These lists are not necessarily exhaustive. Use common sense in applying these rules (for example, a word that may seem offensive in one context may have another, more benign meaning in another context). For guidance on how to deal with inappropriate names if encountered, see Dealing with inappropriate usernames below.

Misleading usernames

The following types of username are not permitted because they may be misleading in a way that disrupts the project:

  • Usernames that impersonate other people (see Real names and Similar usernames below).
  • Usernames that give the impression that the account has permissions which it does not have, for example by containing the terms "administrator", "bureaucrat", "steward", "checkuser", "oversight", or similar terms like "admin", "sysop" or "moderator".
  • Usernames which could be easily misunderstood to refer to a "bot" (which is used to identify bot accounts) or a "script" (which alludes to automated editing processes), unless the account is of that type.
  • Usernames including phrases such as "wikipedia", "wikimedia", "wiktionary", "(WMF)", or similar if they give the incorrect impression that the account may be officially affiliated with the Wikimedia Foundation or one of its projects.
  • Usernames which resemble IP addresses (as these are expected to designate non-logged-in users), timestamps or other names which would be confusing within the Wikipedia signature format.

Disruptive or offensive usernames

The following types of usernames are not permitted because they are disruptive or offensive:

  • Usernames that are likely to offend other contributors, making harmonious editing difficult or impossible, for example by containing profanities.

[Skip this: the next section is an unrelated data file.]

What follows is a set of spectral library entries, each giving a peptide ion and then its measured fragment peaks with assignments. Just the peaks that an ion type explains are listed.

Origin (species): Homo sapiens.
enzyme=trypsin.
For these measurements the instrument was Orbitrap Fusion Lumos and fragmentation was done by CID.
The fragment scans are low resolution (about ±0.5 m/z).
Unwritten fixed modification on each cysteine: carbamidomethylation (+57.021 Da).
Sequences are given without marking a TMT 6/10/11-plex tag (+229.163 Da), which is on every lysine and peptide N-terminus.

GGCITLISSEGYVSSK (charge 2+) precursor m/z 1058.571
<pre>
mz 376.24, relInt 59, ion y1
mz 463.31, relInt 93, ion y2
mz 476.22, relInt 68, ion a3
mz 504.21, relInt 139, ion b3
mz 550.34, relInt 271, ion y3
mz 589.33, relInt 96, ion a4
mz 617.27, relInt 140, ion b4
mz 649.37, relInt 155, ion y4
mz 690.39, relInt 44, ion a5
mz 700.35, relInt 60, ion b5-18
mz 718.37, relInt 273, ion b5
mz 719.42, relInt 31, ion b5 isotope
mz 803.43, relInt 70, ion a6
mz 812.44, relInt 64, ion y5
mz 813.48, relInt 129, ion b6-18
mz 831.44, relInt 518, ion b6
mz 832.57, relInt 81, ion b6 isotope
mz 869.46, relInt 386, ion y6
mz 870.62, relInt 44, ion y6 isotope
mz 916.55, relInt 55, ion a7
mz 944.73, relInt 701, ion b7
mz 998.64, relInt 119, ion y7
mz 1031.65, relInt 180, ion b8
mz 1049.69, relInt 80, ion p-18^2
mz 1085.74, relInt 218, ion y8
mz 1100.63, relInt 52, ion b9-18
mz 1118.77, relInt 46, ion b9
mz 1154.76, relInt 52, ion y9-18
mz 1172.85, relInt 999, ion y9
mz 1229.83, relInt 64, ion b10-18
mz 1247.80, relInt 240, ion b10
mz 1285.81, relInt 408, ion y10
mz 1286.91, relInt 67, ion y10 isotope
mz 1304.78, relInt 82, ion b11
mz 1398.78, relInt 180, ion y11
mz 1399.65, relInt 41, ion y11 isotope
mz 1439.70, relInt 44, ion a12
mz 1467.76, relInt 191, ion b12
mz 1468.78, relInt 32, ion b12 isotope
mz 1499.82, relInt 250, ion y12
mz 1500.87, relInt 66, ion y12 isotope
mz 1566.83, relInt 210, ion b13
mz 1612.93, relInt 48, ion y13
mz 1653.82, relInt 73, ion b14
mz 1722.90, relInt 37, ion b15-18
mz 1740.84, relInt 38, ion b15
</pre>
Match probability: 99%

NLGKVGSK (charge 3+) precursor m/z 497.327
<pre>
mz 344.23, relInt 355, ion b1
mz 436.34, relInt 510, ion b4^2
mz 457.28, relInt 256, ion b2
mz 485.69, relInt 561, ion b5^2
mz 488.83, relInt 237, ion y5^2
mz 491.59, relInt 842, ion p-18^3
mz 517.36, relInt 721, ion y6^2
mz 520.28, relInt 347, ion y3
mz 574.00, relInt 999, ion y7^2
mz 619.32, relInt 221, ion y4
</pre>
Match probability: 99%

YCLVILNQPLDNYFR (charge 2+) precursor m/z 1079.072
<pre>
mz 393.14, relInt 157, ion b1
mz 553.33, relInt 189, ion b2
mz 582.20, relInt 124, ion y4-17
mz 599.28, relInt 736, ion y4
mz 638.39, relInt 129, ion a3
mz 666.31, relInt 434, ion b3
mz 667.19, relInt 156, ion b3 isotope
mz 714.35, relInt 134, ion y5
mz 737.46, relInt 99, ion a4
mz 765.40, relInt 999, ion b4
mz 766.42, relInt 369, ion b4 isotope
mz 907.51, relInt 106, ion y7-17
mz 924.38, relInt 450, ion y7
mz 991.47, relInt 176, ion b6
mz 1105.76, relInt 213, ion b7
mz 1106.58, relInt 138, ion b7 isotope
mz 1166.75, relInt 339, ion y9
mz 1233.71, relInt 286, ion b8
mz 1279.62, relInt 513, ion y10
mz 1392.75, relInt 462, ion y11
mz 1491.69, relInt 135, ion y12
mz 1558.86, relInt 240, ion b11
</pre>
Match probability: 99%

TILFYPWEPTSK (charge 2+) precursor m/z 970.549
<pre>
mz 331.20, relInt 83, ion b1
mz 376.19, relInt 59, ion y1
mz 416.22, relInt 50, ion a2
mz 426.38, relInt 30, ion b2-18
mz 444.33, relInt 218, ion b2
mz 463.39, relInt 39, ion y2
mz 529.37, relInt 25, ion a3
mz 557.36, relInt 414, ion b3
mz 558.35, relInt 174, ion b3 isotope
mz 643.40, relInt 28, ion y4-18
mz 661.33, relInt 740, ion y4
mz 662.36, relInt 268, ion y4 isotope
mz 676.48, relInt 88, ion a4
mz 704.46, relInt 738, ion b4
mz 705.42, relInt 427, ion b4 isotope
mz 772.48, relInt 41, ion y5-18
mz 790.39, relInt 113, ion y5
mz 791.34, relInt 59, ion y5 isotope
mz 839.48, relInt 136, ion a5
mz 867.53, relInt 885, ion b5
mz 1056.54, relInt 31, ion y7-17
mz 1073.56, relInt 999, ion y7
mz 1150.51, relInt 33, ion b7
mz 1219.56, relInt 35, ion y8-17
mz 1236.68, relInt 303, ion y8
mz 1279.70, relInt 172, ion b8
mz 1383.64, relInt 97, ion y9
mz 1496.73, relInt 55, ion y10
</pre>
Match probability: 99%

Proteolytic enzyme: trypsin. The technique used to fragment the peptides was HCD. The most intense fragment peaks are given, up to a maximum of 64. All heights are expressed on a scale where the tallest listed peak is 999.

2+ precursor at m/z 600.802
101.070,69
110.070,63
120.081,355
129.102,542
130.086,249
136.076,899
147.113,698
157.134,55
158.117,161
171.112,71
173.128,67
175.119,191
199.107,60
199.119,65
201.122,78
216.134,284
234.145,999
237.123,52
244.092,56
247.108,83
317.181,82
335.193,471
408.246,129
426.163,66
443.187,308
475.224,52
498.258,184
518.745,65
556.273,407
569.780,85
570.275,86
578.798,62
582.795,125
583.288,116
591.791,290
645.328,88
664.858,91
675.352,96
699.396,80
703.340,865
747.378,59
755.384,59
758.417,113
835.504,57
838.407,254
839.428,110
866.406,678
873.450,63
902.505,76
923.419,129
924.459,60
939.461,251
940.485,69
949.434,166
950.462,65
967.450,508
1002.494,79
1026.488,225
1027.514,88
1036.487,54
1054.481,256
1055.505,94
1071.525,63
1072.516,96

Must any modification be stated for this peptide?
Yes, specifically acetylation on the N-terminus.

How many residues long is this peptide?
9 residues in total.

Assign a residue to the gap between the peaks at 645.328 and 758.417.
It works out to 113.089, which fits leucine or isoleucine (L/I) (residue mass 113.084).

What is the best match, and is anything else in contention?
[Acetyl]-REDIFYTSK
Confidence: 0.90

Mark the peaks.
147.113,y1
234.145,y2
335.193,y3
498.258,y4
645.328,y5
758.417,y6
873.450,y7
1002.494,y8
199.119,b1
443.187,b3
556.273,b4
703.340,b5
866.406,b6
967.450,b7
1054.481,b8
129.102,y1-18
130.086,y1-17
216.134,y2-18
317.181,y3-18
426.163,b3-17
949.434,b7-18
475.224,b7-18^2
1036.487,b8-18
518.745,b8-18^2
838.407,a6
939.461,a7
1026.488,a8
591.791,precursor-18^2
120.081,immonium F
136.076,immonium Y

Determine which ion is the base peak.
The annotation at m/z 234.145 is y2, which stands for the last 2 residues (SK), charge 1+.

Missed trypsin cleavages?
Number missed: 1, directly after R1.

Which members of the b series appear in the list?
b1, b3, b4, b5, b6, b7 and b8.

• Usernames that contain or imply personal attacks.
  • Usernames that seem intended to provoke emotional reaction ("trolling").
  • Usernames that otherwise show a clear intent to disrupt Wikipedia.

Note that usernames that are inappropriate in another language, or that represent an inappropriate name with misspellings and substitutions, or do so indirectly or by implication, are still considered inappropriate.

Promotional names

The following types of usernames are not permitted because they are considered promotional:

  • Usernames that unambiguously consist of a name of a company, group, institution or product (e.g. AlexTownWidgets,, TrammelMuseumofArt). However usernames that contain such names are sometimes permissible; see under Usernames implying shared use below.
  • Email addresses and URLs (such as "" and ""). While plain domain names (without .com,, etc.) are sometimes acceptable, such as when the purpose is simply to identify the user as a person, they are inappropriate if they promote a commercial Web page.

A user who both adopts a promotional username and also engages in inappropriately promotional behaviors in articles about the company, group, or product, can be blocked. In such cases, administrators should examine the user's edits to decide whether or not to allow them to create a new username. If there is evidence that the user would continue to edit inappropriately under a new username, the blocking administrator should enable the "autoblock" and "prevent account creation" features. Otherwise, the user should be offered the opportunity to create a new account. (Before blocking, disagreements as to whether a particular username is acceptable should be discussed at WP:Requests for comment/Usernames.) Users who adopt such usernames, but who are not editing problematically in related articles, should not be blocked. Instead, they should be gently encouraged to change their username.